Previously on Midlife Crisis Crossover:
For years we’ve been telling friends in other states that we’d one day do Atlanta’s Dragon Con, one of the largest conventions in America that isn’t in California or New York. We’ve been in Atlanta, but we hadn’t really done Atlanta. Hence this year’s vacation, in which we’re aiming for a double proficiency in Atlanta tourism and over-the-top Dragon Con goodness…
I’m typing this on Saturday night upon the conclusion of our virgin Dragon Con experience — two solid days of convention awesomeness plus a three-hour prologue on Thursday. We’re exhausted and disappointed we can’t stay longer, but we’re coming away with hundreds of photos to sort, a bit more reading matter to add to my collection, four new jazz-hands photo-ops to add to that collection, new memories to savor and share in the days and years ahead, and a wider basis for comparison against the Midwest cons we regularly attend. (Not counting the two we had to skip in order to work D*C into our schedule.)
Before I collapse into unconsciousness in preparation for the 8½-hour drive home Sunday, I need to jot down three key takeaways while they’re still fresh in mind and while I’m still riding high on my happy post-D*C buzz.
Dragon Con is big. Really big. You just won’t believe how vastly, hugely, mind-bogglingly big it is.
Over 80,000 attendees have to create their itineraries among 5,000+ activities tightly spread across five days and seven facilities, nine if you count the two nearby food courts (unaffiliated yet accommodating). D*C may be smaller than San Diego Comic Con, but it’s nonetheless massive and daunting to newcomers. Longtime MCC readers know Anne and I have done more than our share of Midwest cons, but those are typically confined to a single convention center. With the exception of Gen Con (whose sprawl we’ve never had to traverse at length), multi-site cons are like an extreme environment by comparison.
But there’s an upside to that expanse. By midday Saturday I found myself reminded of video games.
My favorite game milieus — Final Fantasy, Borderlands, Ratchet & Clank, et al. — comprise numerous levels across many continents, worlds, or dimensions. The game’s plot requires the player to navigate each level all the way through at least once. The initial exploration can be long and awkward and require more than one try if the player keeps screwing up. Sometimes the player has to undergo an encore run later to pick up plot details that were missed or not ready the first time around. Often the game includes optional side quests and other errands that can be completed within those same levels to earn more points, better weapons, or other, bigger perks. After so many repeat runs (sometimes ad nauseum) the player eventually memorizes all the levels, knows where all the good stuff is hidden, can veer around more quickly on subsequent playthroughs, and, if they’re feeling generous, will share that knowledge with other players who haven’t yet gotten their bearings.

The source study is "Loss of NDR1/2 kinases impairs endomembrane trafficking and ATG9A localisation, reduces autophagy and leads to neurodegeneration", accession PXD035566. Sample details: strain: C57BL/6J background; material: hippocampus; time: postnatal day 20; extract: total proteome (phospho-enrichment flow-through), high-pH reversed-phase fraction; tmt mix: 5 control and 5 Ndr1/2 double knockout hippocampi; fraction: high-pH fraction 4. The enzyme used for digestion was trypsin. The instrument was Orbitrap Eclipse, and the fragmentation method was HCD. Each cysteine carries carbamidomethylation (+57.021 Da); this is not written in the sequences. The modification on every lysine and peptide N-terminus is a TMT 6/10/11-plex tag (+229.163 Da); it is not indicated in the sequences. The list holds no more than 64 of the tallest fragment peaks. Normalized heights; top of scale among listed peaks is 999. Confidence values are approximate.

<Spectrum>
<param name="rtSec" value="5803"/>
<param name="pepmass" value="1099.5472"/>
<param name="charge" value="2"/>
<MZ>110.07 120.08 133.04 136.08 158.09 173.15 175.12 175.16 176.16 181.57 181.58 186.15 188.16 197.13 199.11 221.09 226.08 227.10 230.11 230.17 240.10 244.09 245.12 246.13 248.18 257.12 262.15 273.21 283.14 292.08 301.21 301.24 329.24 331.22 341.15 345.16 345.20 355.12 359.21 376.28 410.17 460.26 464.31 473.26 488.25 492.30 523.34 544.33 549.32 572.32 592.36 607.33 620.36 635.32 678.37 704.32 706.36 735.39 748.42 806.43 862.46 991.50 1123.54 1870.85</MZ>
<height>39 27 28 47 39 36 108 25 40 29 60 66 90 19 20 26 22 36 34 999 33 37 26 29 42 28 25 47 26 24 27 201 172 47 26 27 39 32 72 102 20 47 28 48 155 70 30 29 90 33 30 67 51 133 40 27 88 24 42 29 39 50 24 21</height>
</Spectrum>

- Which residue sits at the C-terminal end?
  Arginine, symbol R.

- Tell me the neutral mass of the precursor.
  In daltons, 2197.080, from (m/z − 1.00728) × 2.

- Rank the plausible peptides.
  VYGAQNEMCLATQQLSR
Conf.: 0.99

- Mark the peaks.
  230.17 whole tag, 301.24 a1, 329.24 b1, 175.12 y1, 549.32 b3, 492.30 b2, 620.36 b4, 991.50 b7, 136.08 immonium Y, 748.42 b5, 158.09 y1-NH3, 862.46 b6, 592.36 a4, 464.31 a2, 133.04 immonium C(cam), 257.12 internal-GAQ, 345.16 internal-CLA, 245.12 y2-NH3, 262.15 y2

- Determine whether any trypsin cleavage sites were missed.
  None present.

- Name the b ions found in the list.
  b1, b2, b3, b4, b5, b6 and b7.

Dragon Con was a lot like that. The more we learned our way around its levels, the more rewarding our experience got.
As some players do, it helped that we took a tutorial before the big game. On Thursday D*C offered official tours, guided by a seasoned veteran who show rookies the general layouts of each hotel, leads them through the tunnels that connect the locales at disparate stories across downtown Atlanta’s steep landscape, and provides a few tips that would come in handy later when least expected. Apropos of gaming, the most useful tool at our disposal was literally a free walkthrough. We appreciated that and consequently never got lost once in any of the host hotels or the main food court on Friday or Saturday.
(Figuring out where fans were supposed to line up for the larger panels was not remotely that simple. Very much a different story for a future entry.)
About that aforementioned “5,000+ activities” figure: developed over the course of 32 years, D*C’s infrastructure and support systems across multiple fandoms is unparalleled and unlike anything we’ve ever seen. We had no hope of attending even 0.1% of all the possibilities listed in their squarebound official program, but I love that the D*C ecosystem is sufficiently gargantuan to facilitate and foster them.